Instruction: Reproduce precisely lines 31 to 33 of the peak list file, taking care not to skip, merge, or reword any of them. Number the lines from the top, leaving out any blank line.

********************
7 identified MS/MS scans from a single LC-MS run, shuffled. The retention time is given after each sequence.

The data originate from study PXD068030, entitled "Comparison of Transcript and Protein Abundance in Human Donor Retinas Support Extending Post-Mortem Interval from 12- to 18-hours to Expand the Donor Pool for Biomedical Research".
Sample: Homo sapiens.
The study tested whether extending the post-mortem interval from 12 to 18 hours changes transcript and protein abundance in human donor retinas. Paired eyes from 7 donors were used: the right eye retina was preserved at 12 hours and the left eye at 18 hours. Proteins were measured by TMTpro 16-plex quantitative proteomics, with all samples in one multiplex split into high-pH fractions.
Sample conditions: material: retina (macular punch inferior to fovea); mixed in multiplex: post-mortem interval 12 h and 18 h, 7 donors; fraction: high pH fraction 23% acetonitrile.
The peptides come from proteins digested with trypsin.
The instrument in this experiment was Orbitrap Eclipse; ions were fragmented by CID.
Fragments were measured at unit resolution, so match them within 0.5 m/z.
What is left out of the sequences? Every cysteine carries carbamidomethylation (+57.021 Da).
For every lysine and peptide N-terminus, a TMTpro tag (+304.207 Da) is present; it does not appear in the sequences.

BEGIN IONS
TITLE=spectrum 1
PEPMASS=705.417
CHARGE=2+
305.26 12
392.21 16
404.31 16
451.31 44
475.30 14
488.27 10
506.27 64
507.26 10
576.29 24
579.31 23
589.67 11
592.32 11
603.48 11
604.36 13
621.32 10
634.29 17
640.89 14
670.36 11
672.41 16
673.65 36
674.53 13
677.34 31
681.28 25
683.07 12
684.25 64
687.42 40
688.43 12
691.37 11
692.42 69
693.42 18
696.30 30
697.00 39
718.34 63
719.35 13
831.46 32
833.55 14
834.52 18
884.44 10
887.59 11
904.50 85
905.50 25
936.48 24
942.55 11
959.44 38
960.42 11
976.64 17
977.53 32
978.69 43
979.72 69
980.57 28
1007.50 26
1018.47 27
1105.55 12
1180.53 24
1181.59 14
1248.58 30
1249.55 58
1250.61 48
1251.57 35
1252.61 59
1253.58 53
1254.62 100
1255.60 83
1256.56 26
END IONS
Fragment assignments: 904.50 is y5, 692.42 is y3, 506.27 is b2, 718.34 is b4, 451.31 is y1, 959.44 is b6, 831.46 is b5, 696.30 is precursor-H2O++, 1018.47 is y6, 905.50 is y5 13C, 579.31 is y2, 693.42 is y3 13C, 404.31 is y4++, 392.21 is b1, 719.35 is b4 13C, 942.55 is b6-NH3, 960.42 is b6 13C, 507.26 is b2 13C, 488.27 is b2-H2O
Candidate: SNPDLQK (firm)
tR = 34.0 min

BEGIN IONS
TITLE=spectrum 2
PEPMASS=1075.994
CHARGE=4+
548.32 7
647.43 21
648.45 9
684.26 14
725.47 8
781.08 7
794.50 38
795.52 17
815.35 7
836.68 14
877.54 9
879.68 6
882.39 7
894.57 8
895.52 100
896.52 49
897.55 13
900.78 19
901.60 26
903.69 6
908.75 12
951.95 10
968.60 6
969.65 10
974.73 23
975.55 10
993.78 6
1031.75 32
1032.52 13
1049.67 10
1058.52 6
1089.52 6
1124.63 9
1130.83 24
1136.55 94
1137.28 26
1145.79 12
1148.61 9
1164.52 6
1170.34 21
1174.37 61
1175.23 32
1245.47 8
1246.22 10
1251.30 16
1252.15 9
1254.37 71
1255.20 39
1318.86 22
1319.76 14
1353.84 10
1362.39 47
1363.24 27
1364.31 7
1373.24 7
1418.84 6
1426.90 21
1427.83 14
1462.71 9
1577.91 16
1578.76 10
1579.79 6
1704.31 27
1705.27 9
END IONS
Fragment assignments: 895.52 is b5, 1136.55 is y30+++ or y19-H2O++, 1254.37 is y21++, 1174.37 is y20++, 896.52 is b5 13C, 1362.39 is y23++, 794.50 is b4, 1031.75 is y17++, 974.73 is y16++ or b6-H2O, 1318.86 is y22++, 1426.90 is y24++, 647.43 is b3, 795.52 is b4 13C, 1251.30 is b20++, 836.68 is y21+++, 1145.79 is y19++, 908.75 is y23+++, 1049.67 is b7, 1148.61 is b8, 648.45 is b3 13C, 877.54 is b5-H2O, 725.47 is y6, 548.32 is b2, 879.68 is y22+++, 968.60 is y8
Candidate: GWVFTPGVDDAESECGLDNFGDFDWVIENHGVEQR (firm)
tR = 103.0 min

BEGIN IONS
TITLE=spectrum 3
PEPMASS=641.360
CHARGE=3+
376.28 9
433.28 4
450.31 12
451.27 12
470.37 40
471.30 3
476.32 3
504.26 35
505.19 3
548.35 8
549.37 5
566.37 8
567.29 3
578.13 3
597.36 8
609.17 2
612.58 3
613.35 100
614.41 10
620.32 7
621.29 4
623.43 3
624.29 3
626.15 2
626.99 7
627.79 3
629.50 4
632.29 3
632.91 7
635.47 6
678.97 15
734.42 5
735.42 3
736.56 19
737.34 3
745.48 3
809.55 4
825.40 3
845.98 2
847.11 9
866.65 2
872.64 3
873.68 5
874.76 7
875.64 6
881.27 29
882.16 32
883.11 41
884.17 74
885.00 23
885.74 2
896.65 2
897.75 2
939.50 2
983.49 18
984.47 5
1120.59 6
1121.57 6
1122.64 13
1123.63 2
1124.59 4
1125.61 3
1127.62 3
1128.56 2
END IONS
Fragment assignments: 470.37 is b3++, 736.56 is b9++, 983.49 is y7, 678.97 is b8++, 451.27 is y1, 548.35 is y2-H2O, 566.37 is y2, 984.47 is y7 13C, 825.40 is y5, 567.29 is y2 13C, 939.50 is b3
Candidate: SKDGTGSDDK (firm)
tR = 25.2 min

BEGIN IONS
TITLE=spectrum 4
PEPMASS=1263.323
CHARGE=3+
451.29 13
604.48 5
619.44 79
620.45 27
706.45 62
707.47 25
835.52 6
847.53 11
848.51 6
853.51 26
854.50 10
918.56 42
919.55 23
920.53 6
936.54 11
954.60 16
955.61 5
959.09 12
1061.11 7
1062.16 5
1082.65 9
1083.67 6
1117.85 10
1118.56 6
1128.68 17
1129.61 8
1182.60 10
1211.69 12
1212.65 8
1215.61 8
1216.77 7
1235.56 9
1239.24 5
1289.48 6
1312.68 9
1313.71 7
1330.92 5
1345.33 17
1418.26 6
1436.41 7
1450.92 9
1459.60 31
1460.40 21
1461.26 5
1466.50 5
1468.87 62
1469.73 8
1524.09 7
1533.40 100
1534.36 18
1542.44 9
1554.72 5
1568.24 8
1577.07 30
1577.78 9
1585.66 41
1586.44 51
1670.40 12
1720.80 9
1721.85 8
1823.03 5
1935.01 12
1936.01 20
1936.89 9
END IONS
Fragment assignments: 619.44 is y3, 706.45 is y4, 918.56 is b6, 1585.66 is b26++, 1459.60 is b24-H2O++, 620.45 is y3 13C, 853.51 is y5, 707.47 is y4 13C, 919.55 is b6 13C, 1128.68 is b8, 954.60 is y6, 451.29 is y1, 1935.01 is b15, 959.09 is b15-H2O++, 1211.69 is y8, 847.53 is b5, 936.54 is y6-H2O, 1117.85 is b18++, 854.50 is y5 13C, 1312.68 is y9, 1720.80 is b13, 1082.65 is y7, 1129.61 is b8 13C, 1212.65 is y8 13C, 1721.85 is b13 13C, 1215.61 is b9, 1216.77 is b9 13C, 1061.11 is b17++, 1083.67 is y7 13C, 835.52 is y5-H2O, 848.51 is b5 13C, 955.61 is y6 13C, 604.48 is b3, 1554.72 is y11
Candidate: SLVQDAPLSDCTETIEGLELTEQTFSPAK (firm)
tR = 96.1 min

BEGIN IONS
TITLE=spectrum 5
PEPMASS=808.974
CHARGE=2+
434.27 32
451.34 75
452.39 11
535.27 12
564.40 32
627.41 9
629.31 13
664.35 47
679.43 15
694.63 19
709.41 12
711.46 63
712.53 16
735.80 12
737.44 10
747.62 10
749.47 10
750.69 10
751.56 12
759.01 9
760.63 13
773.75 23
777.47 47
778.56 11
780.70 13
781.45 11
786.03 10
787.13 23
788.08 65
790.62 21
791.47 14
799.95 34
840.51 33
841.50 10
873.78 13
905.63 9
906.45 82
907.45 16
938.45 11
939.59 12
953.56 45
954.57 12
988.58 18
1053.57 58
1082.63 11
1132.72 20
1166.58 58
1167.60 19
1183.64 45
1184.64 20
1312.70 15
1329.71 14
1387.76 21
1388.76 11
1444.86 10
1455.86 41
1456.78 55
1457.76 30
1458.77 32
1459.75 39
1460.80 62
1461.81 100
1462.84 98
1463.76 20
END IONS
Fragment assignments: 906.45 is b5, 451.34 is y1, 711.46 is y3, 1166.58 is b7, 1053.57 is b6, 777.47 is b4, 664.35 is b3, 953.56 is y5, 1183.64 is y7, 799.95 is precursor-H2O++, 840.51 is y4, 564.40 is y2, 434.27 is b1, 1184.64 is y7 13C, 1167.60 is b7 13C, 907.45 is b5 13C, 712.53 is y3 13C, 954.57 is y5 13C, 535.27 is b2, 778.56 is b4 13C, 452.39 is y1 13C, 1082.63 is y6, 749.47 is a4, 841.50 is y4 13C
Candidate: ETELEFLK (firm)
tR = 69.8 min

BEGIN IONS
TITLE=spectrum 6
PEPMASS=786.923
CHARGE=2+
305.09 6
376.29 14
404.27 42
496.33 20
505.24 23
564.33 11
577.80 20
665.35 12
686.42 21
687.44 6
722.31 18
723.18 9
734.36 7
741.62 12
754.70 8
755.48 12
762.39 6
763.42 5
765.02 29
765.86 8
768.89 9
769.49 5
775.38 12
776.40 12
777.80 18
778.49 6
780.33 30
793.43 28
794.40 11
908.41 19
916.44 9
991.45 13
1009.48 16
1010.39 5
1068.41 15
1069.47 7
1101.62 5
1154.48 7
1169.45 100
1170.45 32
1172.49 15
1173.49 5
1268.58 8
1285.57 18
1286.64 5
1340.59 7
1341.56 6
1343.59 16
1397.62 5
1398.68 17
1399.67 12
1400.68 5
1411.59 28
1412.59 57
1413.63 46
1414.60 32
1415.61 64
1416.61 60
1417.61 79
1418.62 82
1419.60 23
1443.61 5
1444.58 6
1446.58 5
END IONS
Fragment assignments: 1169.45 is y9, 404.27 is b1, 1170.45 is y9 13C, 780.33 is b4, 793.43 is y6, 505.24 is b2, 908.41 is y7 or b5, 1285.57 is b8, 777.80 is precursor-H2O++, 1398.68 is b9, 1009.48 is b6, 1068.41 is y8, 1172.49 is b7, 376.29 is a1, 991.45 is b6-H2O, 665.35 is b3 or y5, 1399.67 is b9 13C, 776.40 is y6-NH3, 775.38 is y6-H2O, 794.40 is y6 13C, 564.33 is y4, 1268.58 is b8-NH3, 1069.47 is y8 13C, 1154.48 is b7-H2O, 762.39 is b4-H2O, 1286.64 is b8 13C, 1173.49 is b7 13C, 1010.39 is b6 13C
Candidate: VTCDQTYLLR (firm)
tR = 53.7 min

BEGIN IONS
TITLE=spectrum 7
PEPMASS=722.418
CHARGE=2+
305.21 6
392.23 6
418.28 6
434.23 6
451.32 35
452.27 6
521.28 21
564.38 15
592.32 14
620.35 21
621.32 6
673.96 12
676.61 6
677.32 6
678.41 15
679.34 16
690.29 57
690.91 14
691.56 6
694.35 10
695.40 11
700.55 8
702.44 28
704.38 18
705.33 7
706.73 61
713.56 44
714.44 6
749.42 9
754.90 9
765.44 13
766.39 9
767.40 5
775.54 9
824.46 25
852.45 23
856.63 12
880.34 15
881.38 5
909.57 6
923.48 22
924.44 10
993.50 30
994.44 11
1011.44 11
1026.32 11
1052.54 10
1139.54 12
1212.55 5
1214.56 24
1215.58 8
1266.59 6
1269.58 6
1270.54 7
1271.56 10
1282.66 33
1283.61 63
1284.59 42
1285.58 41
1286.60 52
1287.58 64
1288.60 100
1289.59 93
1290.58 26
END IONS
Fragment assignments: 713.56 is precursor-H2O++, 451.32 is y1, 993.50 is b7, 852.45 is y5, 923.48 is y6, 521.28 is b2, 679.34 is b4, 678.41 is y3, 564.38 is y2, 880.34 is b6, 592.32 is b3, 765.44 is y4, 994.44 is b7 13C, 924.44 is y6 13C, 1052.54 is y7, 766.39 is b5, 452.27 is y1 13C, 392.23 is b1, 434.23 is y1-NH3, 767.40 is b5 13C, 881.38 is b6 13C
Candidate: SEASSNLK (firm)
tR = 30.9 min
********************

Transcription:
640.89 14
670.36 11
672.41 16